5.3. Code Organization

The IDA package is written in ANSI C. The following summarizes the basic structure of the package, although knowledge of this structure is not necessary for its use.


Fig. 5.1 Overall structure diagram of the IDA package. Components specific to IDA begin with “IDA” (IDALS, IDANLS, and IDABBDPRE), all other items correspond to generic SUNDIALS vector, matrix, and solver interfaces.

The overall organization of the IDA package is shown in Fig. 5.1. IDA utilizes generic linear and nonlinear solvers defined by the SUNLinearSolver (see §10) and SUNNonlinearSolver interfaces (see §11) respectively. As such, IDA has no knowledge of the method being used to solve the linear and nonlinear systems that arise. For any given user problem, there exists a single nonlinear solver interface and, if necessary, one of the linear system solver interfaces is specified, and invoked as needed during the integration.

IDA has a single unified linear solver interface, IDALS, supporting both direct and iterative linear solvers built using the generic SUNLinearSolver interface (see §10). These solvers may utilize a SUNMatrix object (see §9) for storing Jacobian information, or they may be matrix-free. Since IDA can operate on any valid SUNLinearSolver, the set of linear solver modules available to IDA will expand as new SUNLinearSolver implementations are developed.

For users employing SUNMATRIX_DENSE or SUNMATRIX_BAND Jacobian matrices, IDA includes algorithms for their approximation through difference quotients, although the user also has the option of supplying a routine to compute the Jacobian (or an approximation to it) directly. This user-supplied routine is required when using sparse or user-supplied Jacobian matrices.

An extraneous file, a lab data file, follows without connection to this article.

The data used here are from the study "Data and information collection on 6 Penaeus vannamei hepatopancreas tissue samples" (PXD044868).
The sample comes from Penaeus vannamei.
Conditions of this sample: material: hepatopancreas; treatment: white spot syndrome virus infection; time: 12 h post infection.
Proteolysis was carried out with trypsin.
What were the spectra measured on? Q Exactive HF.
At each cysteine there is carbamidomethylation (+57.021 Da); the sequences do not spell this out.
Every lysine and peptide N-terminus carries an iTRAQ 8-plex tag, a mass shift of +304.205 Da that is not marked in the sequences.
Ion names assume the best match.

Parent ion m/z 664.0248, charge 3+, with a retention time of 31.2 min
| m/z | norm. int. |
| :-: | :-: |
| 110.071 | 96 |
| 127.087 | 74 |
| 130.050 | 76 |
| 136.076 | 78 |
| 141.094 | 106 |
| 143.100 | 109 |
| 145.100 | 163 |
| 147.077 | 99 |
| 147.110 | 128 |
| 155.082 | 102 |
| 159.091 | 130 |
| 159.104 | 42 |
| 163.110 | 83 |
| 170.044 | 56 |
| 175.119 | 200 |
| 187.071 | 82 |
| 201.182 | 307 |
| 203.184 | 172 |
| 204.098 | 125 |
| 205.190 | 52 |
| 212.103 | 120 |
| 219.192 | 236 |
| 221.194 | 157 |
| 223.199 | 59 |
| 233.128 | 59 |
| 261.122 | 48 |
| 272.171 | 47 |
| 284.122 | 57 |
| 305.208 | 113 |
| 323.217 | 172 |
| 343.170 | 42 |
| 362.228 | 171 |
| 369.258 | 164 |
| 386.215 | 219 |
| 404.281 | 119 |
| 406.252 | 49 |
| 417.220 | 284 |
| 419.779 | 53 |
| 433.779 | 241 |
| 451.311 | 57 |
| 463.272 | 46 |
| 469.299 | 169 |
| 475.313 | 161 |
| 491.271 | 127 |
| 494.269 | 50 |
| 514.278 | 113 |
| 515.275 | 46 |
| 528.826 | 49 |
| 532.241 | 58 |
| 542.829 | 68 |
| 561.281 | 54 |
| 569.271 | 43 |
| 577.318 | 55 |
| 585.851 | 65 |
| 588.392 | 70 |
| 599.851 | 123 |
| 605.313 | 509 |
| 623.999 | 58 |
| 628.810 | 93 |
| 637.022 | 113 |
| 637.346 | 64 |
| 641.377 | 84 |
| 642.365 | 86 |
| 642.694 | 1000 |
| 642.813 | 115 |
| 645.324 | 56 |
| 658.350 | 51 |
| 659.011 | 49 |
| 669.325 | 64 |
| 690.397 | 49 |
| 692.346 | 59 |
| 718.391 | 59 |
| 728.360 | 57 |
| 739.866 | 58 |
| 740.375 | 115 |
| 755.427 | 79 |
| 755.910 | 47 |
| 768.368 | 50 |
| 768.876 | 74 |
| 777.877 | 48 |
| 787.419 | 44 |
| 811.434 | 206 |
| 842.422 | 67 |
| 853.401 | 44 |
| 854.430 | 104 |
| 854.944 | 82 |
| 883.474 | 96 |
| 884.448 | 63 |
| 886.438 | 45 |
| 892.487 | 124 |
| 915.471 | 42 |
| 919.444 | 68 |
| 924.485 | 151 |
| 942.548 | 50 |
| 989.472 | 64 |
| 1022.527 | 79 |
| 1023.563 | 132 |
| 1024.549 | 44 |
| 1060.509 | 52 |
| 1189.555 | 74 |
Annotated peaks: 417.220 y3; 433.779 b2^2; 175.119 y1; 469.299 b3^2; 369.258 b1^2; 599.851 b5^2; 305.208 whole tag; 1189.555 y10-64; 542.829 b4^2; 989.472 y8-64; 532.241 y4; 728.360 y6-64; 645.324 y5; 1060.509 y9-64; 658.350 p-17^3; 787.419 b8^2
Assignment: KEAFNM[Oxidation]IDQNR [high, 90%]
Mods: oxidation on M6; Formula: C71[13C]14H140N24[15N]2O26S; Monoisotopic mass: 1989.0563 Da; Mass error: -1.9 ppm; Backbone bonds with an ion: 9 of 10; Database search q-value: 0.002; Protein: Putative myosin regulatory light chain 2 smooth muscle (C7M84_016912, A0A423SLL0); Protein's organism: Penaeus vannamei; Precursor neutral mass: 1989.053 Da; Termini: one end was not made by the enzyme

For users employing matrix-free iterative linear solvers, IDA includes an algorithm for the approximation by difference quotients of the product \(Jv\). Again, the user has the option of providing routines for this operation, in two phases: setup (preprocessing of Jacobian data) and multiplication.

For preconditioned iterative methods, the preconditioning must be supplied by the user, again in two phases: setup and solve. While there is no default choice of preconditioner analogous to the difference-quotient approximation in the direct case, the references [22, 27], together with the example and demonstration programs included with IDA, offer considerable assistance in building preconditioners.

IDA’s linear solver interface consists of four primary phases, devoted to (1) memory allocation and initialization, (2) setup of the matrix data involved, (3) solution of the system, and (4) freeing of memory. The setup and solution phases are separate because the evaluation of Jacobians and preconditioners is done only periodically during the integration, and only as required to achieve convergence. The call list within the central IDA module to each of the four associated functions is fixed, thus allowing the central module to be completely independent of the linear system method.

IDA also provides a preconditioner module, for use with any of the Krylov iterative linear solvers. It works in conjunction with the NVECTOR_PARALLEL and generates a preconditioner that is a block-diagonal matrix with each block being a banded matrix.

All state information used by IDA to solve a given problem is stored in N_Vector instances. There is no global data in the IDA package, and so, in this respect, it is reentrant. State information specific to the linear and nonlinear solver are saved in the SUNLinearSolver and SUNNonlinearSolver instances respectively. The reentrancy of IDA enables the setting where two or more problems are solved by intermixed or parallel calls to different instances of the package from within a single user program.